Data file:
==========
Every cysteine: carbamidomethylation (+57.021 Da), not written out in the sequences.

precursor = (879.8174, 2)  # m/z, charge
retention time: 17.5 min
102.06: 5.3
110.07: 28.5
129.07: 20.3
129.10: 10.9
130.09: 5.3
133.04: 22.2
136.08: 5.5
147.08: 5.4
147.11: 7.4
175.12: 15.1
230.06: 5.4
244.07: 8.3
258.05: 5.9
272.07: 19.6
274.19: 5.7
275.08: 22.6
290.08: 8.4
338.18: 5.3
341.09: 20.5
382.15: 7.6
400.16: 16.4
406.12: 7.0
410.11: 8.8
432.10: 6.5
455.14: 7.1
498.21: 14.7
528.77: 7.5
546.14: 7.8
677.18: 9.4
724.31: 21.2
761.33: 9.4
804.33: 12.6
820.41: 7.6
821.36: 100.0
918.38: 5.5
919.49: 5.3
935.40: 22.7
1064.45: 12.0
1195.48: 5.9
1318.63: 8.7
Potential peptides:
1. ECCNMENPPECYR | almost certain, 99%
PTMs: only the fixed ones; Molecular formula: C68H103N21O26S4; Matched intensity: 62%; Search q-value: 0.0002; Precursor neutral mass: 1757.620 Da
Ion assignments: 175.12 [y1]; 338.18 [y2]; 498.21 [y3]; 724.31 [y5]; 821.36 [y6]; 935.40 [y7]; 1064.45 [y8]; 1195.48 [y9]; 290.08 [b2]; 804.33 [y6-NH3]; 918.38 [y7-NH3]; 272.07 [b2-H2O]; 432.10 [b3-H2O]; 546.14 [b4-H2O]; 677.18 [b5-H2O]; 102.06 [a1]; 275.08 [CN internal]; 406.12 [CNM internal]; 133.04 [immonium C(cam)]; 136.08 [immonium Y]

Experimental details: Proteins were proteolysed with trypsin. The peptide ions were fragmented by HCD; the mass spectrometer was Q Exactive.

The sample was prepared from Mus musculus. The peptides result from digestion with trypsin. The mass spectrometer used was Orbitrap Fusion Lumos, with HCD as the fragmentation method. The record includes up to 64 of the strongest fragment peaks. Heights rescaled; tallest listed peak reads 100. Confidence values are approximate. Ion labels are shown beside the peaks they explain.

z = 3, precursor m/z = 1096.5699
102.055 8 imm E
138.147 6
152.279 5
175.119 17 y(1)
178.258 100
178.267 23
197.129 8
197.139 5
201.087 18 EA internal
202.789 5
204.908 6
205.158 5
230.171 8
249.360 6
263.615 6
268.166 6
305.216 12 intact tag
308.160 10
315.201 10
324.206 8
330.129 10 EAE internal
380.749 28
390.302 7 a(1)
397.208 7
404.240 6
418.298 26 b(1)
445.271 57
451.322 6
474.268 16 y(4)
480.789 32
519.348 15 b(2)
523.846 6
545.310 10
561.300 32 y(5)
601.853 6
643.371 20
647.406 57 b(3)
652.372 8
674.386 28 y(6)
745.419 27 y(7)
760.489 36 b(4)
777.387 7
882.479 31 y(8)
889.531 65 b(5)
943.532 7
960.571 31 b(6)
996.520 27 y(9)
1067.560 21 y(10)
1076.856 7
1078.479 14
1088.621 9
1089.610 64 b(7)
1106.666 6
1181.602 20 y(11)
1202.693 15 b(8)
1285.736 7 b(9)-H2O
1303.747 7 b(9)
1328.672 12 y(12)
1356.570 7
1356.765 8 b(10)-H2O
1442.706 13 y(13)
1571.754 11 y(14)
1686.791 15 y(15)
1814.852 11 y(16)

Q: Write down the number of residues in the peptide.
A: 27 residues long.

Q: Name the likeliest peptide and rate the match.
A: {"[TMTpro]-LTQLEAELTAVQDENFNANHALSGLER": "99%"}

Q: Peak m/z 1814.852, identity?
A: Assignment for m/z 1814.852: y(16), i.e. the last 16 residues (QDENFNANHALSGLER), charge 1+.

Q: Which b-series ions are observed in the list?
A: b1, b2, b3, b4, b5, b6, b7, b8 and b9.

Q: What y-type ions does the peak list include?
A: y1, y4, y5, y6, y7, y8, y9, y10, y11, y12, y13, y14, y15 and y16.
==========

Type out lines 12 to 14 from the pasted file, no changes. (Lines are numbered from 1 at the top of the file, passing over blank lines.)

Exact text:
147.11: 7.4
175.12: 15.1
230.06: 5.4